With less than 24 hours before Gov. Rick Snyder is likely to order a “preliminary financial review” for the cash-strapped city of Detroit, a City Council meeting with union leaders appears to be devolving into another predictable round of the blame game. “It’s giving away the city,” Council Member Joanne Watson thundered, according to a clip broadcast today on NewsTalk 760-WJR.
Said Council Member Kwame Kenyatta, according to the Free Press: “We as a community and as a people can agree to disagree but at the end of the day we have to decide what our destiny is going to be before someone comes in as a master, as someone to control the plantation. We don’t need someone else’s consent to do the business that the people put us in charge of.”
No, they don’t need someone else’s “consent.” But the councilman is right when he says Detroit must “decide what our destiny is going to be.” It must finally come to terms with failed governance, failed management, failed labor relations and a failed business atmosphere that have all combined to bring the city to edge of financial collapse.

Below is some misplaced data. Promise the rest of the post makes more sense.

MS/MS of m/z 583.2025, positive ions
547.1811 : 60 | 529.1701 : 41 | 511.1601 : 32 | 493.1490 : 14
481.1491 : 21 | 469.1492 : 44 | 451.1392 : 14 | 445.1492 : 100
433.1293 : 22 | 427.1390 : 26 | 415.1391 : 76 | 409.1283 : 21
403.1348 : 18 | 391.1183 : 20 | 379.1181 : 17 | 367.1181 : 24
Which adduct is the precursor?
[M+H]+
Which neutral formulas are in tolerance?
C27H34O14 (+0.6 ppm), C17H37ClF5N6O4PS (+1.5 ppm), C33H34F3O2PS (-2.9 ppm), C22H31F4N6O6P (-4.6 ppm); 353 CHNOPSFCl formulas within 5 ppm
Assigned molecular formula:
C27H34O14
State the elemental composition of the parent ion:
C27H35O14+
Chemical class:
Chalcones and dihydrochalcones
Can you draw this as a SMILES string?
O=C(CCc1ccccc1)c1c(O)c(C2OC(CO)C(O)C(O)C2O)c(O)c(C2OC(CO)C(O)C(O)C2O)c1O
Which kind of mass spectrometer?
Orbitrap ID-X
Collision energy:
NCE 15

Inflammatory rhetoric does not meet payroll or pay vendors, does not bolster cash-flow or rationalize city services, does not build the confidence of would-be investors and show residents a path for things to get better, does not ensure safer streets or quicker response times by the police and fire departments.
No, the overheated blame game only makes a bad situation filled with unpalatable choices only worse. There’s a reason Mayor Dave Bing and the governor would prefer to see the city’s leaders reach their own agreement to ensure the fiscal sustainability of the city: they understand the enormous political implications if Lansing is forced to intervene under Public Act 4, the emergency manager law.
And with time running out, one of the uglier ones is playing out in council chambers today — failed leaders blaming their failure on everyone but themselves.